Fashion-forward audio accessories are nothing new. In the past couple of years, we've seen quite the parade of chic headphones from the likes of Phiaton and Monster Cable. Nixon, a company best known for its board-sport-inspired line of watches and other accessories, has decided to dip its toe in these waters, too, and it should come as no surprise that the company's Nomadic Custom On Ear Headphones are among the most stylish we've come across. However, these $100 cans suffer from muted, mid-heavy audio that's hard to overlook.
The Nixon Nomadic has industrial chic written all over it, from the padded-leather, rough-stitched headband to the notched-edge, textured-metal earcups. In fact, the outer plate of each earpiece features the grooved circles one would find on a vinyl album. Each cup is attached to the adjustable band via a rotating ball joint and connects to the other through a partially exposed cloth-coated wire. The headphones are available in a variety of configurations and color options. First, there is the standard Nomadic ($100), which is suitable for your standard MP3 player and comes in seven colors: black, all black, gunmetal, brown, lime, red, and white. Then you have the iPhone Mic version (with inline call-answer and music playback controls) for $120 in your choice of black or white, and the more general music phone Mic model for $120 in black, all black, white, or lime.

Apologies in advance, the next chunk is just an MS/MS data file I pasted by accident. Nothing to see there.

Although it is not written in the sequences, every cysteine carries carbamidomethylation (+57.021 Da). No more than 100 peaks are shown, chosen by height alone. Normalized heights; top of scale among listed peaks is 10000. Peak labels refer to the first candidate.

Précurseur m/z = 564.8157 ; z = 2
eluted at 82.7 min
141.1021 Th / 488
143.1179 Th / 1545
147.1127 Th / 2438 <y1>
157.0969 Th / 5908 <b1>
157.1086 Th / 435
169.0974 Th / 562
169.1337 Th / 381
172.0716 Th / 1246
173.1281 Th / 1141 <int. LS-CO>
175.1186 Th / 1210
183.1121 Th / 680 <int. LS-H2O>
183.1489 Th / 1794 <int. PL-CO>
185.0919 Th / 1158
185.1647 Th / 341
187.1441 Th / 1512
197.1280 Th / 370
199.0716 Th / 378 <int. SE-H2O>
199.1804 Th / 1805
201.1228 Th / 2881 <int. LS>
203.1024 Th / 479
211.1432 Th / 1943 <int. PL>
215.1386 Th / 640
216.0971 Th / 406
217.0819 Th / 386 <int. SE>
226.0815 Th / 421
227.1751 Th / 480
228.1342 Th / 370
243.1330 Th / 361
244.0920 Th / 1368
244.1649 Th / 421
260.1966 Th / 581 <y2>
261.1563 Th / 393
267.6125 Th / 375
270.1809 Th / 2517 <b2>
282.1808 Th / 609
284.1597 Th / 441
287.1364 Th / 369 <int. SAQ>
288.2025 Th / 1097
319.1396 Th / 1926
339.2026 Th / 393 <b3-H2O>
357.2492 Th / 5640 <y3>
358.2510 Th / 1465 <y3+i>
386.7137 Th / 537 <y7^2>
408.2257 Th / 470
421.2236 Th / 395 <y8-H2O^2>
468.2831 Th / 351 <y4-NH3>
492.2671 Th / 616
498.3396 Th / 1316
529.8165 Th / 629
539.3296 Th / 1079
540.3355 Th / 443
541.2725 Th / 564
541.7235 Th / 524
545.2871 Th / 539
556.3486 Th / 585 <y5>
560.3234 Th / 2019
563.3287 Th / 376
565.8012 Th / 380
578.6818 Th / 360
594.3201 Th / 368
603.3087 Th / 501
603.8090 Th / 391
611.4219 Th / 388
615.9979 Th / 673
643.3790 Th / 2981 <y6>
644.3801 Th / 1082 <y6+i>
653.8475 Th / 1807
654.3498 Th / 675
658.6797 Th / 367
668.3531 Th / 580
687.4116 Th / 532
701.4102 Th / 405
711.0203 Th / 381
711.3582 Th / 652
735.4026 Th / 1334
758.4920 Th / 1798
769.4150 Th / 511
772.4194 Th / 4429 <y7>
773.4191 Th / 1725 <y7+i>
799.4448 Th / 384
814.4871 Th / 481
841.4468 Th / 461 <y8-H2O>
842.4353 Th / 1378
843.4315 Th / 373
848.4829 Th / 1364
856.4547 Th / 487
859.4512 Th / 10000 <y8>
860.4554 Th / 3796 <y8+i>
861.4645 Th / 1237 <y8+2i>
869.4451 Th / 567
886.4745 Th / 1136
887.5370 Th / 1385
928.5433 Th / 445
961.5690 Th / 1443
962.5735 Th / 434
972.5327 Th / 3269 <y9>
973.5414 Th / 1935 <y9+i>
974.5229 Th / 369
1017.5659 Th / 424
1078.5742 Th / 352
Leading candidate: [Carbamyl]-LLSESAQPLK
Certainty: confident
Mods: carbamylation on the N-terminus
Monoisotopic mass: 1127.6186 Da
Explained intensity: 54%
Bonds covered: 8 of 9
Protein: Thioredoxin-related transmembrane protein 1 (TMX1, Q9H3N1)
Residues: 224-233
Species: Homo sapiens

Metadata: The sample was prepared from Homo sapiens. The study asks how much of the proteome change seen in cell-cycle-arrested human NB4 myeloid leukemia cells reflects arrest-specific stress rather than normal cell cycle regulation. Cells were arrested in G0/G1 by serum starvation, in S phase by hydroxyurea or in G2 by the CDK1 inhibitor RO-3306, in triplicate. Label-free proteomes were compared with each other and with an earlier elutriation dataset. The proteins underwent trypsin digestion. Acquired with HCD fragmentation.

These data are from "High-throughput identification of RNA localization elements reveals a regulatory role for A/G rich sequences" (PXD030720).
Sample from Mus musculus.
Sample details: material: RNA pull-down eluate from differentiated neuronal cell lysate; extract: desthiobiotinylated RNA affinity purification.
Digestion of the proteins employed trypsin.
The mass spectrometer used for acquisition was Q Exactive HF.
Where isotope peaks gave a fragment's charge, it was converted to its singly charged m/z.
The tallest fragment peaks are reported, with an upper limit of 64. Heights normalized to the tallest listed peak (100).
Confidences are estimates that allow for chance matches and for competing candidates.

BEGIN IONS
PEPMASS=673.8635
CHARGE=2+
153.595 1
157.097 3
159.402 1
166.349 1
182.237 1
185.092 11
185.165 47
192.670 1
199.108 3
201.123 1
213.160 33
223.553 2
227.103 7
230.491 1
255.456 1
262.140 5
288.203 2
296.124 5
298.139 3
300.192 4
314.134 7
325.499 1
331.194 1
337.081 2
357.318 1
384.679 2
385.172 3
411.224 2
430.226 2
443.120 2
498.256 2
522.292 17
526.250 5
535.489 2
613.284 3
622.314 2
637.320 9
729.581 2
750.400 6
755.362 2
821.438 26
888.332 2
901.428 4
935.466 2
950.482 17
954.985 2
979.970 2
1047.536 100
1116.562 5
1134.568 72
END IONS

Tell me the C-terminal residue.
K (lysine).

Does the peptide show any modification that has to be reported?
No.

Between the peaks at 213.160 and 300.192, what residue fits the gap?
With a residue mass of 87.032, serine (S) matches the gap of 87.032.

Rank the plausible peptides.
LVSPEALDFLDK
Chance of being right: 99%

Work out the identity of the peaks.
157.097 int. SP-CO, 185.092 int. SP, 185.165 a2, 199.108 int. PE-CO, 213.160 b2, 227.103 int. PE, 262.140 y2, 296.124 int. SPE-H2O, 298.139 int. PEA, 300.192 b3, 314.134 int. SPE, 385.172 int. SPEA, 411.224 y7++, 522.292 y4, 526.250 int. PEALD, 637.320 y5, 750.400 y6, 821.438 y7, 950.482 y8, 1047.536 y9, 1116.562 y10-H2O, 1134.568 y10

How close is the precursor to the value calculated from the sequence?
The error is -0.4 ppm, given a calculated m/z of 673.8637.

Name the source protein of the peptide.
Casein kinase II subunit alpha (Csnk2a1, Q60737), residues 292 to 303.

Although we found the Nixon Nomadic headphones to be pretty comfortable for a couple hours of wear--thanks namely to the thick, foam-padded earpieces--they do tend to put some pressure on the ears and may not be cushy enough for some users (or for extended use). Also of note: the headband tends to move around a bit while you walk, which can be an annoyance.
The Nomadic headphones are fairly light on extras, though those that are included are quite nice. There's a removable, cloth-covered cable measuring 60 inches that attaches to the left earcup. Nixon also offers a nice, hard-shell carrying case for storing and transporting the 'phones, which fold down into a slightly compact form. Finally, you have the nifty volume control ring built around the right earcup, allowing you to adjust levels from the headphone itself.
You'll need to crank up that knob plenty, too, if you're using the Nomadic headphones with a portable player; they seem to require quite an amp to run at reasonable volume. Some MP3 players might not be capable of driving them to your liking. Beyond that, there's the fact that the earphones sound generally muffled, with a heavy tendency toward the midrange. Bass is particularly lacking, making hip-hop and electronic tracks sound anemic. Also, we felt that the high-end clarity was compromised by the overly forward mids, though some detail comes through for certain songs. Still, we were unimpressed be the overall sound quality. It's far from terrible, mind you, and certainly some superstyle-conscious users will be able to suffer through it in the name of fashion.